|Publication number||US7290943 B2|
|Application number||US 11/162,374|
|Publication date||Nov 6, 2007|
|Filing date||Sep 8, 2005|
|Priority date||Aug 12, 2005|
|Also published as||US20070036495|
|Publication number||11162374, 162374, US 7290943 B2, US 7290943B2, US-B2-7290943, US7290943 B2, US7290943B2|
|Inventors||Stefan J. Murry|
|Original Assignee||Murry Stefan J|
|Export Citation||BiBTeX, EndNote, RefMan|
|Patent Citations (11), Classifications (10), Legal Events (4)|
|External Links: USPTO, USPTO Assignment, Espacenet|
This nonprovisional U.S. national application, filed under 35 U.S.C. § 111(a), claims, under 37 C.F.R. § 1.78(a)(4)-(5) and 35 U.S.C. § 119(e)(1), the benefit of the filing date of provisional U.S. national application No. 60/595,880, filed under 35 U.S.C. § 111(b) and accorded a filing date of Aug. 12, 2005, the entirety of which is incorporated herein by reference.
1. Field of the Invention
This invention relates to laser packaging and, in particular, to apparatuses and methods for controlling the temperature of and electrically interfacing a laser with external circuitry.
2. Description of the Related Art
The following descriptions and examples are not admitted to be prior art by virtue of their inclusion within this section.
There are several types of lasers, including gas lasers, solid-state lasers, liquid (dye) lasers, free electron, and semiconductor lasers. All lasers have a laser cavity defined by at least two laser cavity mirrors, and an optical gain medium in the laser cavity. The gain medium amplifies electromagnetic waves (light) in the cavity by stimulated emission, thereby providing optical gain.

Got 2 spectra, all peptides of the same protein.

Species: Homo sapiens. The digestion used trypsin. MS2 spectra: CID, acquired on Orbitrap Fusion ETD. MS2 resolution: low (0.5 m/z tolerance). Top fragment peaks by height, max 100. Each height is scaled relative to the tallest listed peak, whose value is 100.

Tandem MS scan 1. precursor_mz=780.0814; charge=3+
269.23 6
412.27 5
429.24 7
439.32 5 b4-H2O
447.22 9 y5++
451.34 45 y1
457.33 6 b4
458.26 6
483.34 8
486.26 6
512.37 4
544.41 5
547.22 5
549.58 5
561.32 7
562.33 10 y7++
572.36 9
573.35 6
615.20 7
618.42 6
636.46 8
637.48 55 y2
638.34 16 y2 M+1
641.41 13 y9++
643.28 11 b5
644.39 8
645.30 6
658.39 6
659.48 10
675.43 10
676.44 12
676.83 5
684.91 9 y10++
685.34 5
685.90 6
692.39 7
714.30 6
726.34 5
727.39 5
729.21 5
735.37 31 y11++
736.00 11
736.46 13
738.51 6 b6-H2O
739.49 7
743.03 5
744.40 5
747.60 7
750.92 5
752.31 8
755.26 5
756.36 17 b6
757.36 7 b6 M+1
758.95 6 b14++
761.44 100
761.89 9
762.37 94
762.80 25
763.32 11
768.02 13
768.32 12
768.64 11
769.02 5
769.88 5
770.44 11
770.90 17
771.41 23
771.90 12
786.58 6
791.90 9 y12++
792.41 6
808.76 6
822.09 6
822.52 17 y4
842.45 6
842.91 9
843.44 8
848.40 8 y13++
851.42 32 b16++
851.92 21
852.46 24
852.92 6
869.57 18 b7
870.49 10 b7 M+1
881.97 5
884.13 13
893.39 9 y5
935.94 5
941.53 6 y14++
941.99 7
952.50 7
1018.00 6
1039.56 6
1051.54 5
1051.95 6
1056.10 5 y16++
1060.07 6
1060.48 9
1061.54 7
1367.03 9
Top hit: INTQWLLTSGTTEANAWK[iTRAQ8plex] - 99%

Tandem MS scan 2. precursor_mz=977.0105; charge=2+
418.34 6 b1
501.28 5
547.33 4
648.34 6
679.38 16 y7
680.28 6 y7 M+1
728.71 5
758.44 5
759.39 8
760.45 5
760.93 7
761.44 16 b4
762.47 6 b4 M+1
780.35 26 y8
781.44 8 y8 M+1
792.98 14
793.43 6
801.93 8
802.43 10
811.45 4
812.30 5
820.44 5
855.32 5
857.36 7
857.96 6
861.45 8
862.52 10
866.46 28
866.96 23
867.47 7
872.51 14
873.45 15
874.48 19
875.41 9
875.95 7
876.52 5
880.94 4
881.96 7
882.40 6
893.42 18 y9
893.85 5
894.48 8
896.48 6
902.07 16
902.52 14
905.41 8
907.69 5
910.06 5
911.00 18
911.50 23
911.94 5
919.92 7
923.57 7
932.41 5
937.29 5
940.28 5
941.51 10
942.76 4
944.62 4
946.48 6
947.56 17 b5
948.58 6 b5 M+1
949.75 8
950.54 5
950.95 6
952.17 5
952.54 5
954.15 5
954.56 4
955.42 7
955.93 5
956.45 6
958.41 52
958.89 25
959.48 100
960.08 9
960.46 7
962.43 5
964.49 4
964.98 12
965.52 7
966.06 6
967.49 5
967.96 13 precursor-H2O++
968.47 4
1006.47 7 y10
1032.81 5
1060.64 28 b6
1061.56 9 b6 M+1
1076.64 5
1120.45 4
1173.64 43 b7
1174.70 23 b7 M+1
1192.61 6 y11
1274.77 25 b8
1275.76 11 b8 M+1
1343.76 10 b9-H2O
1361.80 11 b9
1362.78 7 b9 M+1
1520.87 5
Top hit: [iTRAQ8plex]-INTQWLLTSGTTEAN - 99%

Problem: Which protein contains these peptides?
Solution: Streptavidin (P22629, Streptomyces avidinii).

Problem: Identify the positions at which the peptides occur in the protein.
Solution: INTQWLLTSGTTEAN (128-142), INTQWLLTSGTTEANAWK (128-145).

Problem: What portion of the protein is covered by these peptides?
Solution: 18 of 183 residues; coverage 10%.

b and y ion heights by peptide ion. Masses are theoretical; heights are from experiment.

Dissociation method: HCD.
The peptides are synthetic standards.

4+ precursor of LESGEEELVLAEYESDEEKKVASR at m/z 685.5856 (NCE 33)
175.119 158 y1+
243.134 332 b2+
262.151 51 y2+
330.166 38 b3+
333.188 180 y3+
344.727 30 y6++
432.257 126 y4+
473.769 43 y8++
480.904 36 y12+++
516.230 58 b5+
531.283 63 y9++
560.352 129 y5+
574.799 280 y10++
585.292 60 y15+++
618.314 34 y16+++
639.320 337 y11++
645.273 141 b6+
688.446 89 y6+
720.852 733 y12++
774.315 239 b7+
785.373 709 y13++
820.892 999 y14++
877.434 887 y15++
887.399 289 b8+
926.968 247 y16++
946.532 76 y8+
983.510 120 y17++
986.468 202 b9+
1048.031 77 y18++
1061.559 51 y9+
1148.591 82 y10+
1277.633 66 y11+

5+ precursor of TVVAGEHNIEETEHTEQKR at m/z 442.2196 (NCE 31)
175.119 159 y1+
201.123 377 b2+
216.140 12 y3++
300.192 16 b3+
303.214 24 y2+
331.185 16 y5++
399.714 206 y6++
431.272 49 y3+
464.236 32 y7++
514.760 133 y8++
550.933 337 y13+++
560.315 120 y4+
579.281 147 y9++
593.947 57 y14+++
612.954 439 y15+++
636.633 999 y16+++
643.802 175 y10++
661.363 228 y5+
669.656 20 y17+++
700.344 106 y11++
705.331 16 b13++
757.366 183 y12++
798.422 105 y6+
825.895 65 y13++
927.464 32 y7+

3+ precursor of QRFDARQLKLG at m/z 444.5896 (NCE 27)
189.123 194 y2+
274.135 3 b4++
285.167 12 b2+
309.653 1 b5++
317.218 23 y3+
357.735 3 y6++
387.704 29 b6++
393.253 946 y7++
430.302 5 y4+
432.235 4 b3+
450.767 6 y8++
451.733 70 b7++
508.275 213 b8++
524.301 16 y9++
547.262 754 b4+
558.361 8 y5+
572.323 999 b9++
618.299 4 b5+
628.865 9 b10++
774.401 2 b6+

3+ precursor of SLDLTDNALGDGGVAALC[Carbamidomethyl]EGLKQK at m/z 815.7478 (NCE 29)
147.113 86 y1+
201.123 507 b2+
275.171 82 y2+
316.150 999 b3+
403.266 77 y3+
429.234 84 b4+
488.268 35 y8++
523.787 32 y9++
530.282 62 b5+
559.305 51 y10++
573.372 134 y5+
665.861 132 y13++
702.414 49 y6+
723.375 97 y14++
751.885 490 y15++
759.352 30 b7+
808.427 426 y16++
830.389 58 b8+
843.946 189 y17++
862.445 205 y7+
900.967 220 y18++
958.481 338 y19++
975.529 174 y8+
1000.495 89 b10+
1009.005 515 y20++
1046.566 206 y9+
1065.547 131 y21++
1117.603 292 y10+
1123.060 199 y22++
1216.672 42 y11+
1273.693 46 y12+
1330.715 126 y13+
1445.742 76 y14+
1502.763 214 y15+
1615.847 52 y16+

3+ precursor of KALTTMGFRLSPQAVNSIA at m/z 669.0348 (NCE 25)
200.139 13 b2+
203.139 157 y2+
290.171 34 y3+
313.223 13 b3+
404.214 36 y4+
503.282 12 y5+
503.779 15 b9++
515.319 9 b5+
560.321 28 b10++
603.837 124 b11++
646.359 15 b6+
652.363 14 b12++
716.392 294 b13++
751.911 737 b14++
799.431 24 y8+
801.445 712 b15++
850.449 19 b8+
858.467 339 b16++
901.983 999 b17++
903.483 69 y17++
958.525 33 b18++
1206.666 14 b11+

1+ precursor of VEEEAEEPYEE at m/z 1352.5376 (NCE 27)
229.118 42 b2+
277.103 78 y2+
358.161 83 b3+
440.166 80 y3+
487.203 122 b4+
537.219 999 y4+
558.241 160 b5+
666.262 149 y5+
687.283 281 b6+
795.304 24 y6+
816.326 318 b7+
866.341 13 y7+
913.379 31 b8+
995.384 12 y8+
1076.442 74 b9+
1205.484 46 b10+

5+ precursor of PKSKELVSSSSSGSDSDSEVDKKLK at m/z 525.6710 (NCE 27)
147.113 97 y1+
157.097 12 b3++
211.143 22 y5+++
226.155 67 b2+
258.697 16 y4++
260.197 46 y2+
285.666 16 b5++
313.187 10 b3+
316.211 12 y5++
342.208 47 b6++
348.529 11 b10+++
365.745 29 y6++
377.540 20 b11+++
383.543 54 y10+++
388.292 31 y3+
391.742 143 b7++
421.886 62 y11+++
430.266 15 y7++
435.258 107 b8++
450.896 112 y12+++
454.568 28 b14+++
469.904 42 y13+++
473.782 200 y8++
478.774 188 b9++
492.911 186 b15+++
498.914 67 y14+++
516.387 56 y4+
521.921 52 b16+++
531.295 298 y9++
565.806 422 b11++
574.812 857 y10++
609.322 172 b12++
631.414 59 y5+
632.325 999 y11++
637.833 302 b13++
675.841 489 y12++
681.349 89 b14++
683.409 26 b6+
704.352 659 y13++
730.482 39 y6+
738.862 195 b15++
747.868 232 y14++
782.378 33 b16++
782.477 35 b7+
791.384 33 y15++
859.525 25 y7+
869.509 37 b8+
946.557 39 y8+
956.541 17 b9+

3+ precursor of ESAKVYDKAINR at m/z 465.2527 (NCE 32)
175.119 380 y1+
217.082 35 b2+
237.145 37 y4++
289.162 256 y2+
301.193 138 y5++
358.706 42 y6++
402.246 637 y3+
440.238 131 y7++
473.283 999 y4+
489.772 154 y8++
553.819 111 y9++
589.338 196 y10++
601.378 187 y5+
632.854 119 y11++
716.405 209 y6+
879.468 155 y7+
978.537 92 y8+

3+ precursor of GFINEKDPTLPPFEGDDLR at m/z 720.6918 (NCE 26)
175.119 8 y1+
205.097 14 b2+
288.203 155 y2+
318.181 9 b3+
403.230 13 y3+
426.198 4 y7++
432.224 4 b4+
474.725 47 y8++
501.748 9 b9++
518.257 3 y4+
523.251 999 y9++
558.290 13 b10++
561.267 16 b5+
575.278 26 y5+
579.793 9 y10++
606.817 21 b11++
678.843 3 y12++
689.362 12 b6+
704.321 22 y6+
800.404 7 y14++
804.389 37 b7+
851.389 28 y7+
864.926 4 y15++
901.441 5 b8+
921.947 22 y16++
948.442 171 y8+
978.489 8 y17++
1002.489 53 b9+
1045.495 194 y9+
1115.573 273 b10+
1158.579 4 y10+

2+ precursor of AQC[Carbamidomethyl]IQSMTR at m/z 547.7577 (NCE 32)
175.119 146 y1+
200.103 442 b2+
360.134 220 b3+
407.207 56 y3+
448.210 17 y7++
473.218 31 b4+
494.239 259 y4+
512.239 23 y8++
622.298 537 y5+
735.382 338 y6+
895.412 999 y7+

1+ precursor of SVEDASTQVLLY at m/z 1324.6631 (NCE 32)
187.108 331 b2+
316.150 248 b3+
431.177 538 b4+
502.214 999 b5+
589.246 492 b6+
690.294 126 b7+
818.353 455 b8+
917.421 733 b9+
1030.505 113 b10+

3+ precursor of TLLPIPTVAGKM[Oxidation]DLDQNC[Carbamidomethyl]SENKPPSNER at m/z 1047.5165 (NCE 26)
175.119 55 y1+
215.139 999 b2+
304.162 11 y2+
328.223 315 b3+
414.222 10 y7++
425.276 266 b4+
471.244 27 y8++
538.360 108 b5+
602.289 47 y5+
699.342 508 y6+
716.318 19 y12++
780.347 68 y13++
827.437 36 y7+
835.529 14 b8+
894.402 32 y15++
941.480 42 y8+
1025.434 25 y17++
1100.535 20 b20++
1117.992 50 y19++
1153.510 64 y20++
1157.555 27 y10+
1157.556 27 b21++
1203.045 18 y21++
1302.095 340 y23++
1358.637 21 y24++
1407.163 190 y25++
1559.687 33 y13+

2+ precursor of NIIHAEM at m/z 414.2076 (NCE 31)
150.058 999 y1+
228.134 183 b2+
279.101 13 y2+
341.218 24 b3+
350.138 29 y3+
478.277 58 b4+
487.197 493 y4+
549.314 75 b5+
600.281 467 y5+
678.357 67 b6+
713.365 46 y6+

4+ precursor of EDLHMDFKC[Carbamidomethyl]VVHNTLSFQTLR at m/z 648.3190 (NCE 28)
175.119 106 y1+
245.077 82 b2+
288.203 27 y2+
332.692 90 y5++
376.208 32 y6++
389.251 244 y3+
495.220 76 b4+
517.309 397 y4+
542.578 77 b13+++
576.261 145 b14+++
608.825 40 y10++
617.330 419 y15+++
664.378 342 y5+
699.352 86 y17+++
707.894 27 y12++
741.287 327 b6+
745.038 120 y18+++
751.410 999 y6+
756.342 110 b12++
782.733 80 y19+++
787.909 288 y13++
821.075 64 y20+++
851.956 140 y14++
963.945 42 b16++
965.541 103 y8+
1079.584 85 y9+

In semiconductor lasers, a semiconductor active region serves as the gain medium. Semiconductor lasers may be edge-emitting lasers or surface-emitting lasers (SELs). Edge-emitting semiconductor lasers output their radiation parallel to the wafer surface, in contrast to SELs, in which the radiation output is perpendicular to the wafer surface, as the name implies.
Semiconductor lasers are used in a variety of applications, such as high-bit-rate optical fiber communications. In telecommunications applications, the laser often emits at a single lasing wavelength at 1.31 μm (and other closely spaced wavelengths), or at telecommunications wavelengths specified by the ITU grid, such as lasing wavelengths of 1.55 μm (and other closely spaced wavelengths). These wavelength ranges are often used for telecommunications purposes because the loss of silica fibers is comparatively low at these wavelengths.
Lasers must be optically coupled to fibers to engage in optical fiber communications. For example, a 1.31 μm edge-emitting laser's output must be optically coupled into the input (light-receiving) end of an optical fiber in order to transmit a modulated optical signal via the fiber.
Various modules, assemblies or packages are used to hold the laser, other optical components (such as collimation and coupling lenses, isolators, and the like), and optical fiber while being aligned with each other so as to permit the laser to be optically coupled to the fiber, i.e. light output from the laser is transmitted into the fiber. The process of aligning an optical fiber to a laser diode and fixing it in place is sometimes known as fiber pigtailing. Various laser packages (housings) are employed to align and position the laser, fiber, and related optical components to each other so the laser is optically coupled to the fiber. The housing may include intermediate optical components such as one or more lenses, isolators, and the like. The standard laser package housing types include TO (transistor outline) can and butterfly packages.
For example, the laser (usually a laser diode) and the light-receiving end of the optical fiber to which the laser is to be optically coupled may be mounted together in a TO can housing. The laser is mounted on a laser submount on the TO can post of the TO header. The fiber end may be disposed in a rigid cylindrical ferrule, which is itself mounted inside a cylindrical ferrule housing. The TO header has a substantially cylindrical portion having a lens disposed in an opening in the top portion thereof, in the TO cap, which can be disposed between the laser and the fiber end. The fiber ferrule housing is mounted to the TO can. The TO can housing may also include other related components, such as a lens and a monitor photodiode, and is typically hermetically sealed.